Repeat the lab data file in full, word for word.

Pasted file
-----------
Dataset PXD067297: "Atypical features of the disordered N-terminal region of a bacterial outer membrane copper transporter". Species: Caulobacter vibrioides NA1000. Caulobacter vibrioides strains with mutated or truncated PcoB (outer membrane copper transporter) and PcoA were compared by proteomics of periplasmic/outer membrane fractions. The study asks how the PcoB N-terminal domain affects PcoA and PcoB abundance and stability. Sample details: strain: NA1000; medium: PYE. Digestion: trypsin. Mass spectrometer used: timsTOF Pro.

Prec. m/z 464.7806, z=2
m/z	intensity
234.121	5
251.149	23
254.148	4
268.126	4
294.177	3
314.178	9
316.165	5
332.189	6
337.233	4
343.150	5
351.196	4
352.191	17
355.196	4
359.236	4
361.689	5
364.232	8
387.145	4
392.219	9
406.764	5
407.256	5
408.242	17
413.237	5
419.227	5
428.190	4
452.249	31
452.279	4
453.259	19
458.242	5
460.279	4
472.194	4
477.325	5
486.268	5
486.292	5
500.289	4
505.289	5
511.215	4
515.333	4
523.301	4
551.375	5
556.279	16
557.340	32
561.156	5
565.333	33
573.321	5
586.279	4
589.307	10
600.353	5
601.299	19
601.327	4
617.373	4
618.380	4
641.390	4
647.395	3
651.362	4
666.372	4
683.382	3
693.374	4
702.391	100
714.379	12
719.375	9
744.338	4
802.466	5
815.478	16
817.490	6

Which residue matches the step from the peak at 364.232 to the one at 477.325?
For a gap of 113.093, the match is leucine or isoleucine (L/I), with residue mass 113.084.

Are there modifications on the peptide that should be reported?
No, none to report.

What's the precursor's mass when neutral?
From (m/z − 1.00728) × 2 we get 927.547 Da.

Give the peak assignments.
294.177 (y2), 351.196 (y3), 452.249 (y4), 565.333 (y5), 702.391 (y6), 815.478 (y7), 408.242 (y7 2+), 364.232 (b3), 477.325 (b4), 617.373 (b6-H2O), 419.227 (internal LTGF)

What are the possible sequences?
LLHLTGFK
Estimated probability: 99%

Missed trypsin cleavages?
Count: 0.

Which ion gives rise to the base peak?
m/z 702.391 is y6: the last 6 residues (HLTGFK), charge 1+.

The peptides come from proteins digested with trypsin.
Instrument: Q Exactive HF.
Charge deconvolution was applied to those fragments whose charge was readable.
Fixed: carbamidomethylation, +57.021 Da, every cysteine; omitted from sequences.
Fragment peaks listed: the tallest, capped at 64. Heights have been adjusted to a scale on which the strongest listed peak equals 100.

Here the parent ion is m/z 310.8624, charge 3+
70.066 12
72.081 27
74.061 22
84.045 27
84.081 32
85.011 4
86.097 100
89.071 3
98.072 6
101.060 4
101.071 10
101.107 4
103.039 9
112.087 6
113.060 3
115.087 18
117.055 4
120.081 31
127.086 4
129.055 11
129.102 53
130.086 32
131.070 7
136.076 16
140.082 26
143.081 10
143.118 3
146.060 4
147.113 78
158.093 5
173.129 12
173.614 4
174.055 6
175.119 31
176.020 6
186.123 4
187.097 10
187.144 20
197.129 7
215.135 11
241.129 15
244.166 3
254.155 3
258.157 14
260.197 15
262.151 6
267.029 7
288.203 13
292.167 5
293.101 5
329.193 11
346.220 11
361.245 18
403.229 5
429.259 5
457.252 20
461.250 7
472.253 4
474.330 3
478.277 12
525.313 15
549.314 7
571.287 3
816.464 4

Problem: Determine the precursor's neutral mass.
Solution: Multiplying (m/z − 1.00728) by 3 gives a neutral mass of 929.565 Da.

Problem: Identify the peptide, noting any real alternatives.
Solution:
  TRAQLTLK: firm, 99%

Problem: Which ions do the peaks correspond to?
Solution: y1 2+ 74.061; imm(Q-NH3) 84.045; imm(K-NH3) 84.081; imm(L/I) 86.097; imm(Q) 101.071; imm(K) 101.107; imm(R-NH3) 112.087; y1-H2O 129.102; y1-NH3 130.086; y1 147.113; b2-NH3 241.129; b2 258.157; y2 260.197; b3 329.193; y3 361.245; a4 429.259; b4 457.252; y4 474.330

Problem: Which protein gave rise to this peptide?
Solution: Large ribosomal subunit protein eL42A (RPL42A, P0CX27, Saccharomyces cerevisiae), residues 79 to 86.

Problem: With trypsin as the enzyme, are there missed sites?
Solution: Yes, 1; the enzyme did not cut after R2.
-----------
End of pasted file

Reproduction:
Dataset PXD067297: "Atypical features of the disordered N-terminal region of a bacterial outer membrane copper transporter". Species: Caulobacter vibrioides NA1000. Caulobacter vibrioides strains with mutated or truncated PcoB (outer membrane copper transporter) and PcoA were compared by proteomics of periplasmic/outer membrane fractions. The study asks how the PcoB N-terminal domain affects PcoA and PcoB abundance and stability. Sample details: strain: NA1000; medium: PYE. Digestion: trypsin. Mass spectrometer used: timsTOF Pro.

Prec. m/z 464.7806, z=2
m/z	intensity
234.121	5
251.149	23
254.148	4
268.126	4
294.177	3
314.178	9
316.165	5
332.189	6
337.233	4
343.150	5
351.196	4
352.191	17
355.196	4
359.236	4
361.689	5
364.232	8
387.145	4
392.219	9
406.764	5
407.256	5
408.242	17
413.237	5
419.227	5
428.190	4
452.249	31
452.279	4
453.259	19
458.242	5
460.279	4
472.194	4
477.325	5
486.268	5
486.292	5
500.289	4
505.289	5
511.215	4
515.333	4
523.301	4
551.375	5
556.279	16
557.340	32
561.156	5
565.333	33
573.321	5
586.279	4
589.307	10
600.353	5
601.299	19
601.327	4
617.373	4
618.380	4
641.390	4
647.395	3
651.362	4
666.372	4
683.382	3
693.374	4
702.391	100
714.379	12
719.375	9
744.338	4
802.466	5
815.478	16
817.490	6

Which residue matches the step from the peak at 364.232 to the one at 477.325?
For a gap of 113.093, the match is leucine or isoleucine (L/I), with residue mass 113.084.

Are there modifications on the peptide that should be reported?
No, none to report.

What's the precursor's mass when neutral?
From (m/z − 1.00728) × 2 we get 927.547 Da.

Give the peak assignments.
294.177 (y2), 351.196 (y3), 452.249 (y4), 565.333 (y5), 702.391 (y6), 815.478 (y7), 408.242 (y7 2+), 364.232 (b3), 477.325 (b4), 617.373 (b6-H2O), 419.227 (internal LTGF)

What are the possible sequences?
LLHLTGFK
Estimated probability: 99%

Missed trypsin cleavages?
Count: 0.

Which ion gives rise to the base peak?
m/z 702.391 is y6: the last 6 residues (HLTGFK), charge 1+.

The peptides come from proteins digested with trypsin.
Instrument: Q Exactive HF.
Charge deconvolution was applied to those fragments whose charge was readable.
Fixed: carbamidomethylation, +57.021 Da, every cysteine; omitted from sequences.
Fragment peaks listed: the tallest, capped at 64. Heights have been adjusted to a scale on which the strongest listed peak equals 100.

Here the parent ion is m/z 310.8624, charge 3+
70.066 12
72.081 27
74.061 22
84.045 27
84.081 32
85.011 4
86.097 100
89.071 3
98.072 6
101.060 4
101.071 10
101.107 4
103.039 9
112.087 6
113.060 3
115.087 18
117.055 4
120.081 31
127.086 4
129.055 11
129.102 53
130.086 32
131.070 7
136.076 16
140.082 26
143.081 10
143.118 3
146.060 4
147.113 78
158.093 5
173.129 12
173.614 4
174.055 6
175.119 31
176.020 6
186.123 4
187.097 10
187.144 20
197.129 7
215.135 11
241.129 15
244.166 3
254.155 3
258.157 14
260.197 15
262.151 6
267.029 7
288.203 13
292.167 5
293.101 5
329.193 11
346.220 11
361.245 18
403.229 5
429.259 5
457.252 20
461.250 7
472.253 4
474.330 3
478.277 12
525.313 15
549.314 7
571.287 3
816.464 4

Problem: Determine the precursor's neutral mass.
Solution: Multiplying (m/z − 1.00728) by 3 gives a neutral mass of 929.565 Da.

Problem: Identify the peptide, noting any real alternatives.
Solution:
  TRAQLTLK: firm, 99%

Problem: Which ions do the peaks correspond to?
Solution: y1 2+ 74.061; imm(Q-NH3) 84.045; imm(K-NH3) 84.081; imm(L/I) 86.097; imm(Q) 101.071; imm(K) 101.107; imm(R-NH3) 112.087; y1-H2O 129.102; y1-NH3 130.086; y1 147.113; b2-NH3 241.129; b2 258.157; y2 260.197; b3 329.193; y3 361.245; a4 429.259; b4 457.252; y4 474.330

Problem: Which protein gave rise to this peptide?
Solution: Large ribosomal subunit protein eL42A (RPL42A, P0CX27, Saccharomyces cerevisiae), residues 79 to 86.

Problem: With trypsin as the enzyme, are there missed sites?
Solution: Yes, 1; the enzyme did not cut after R2.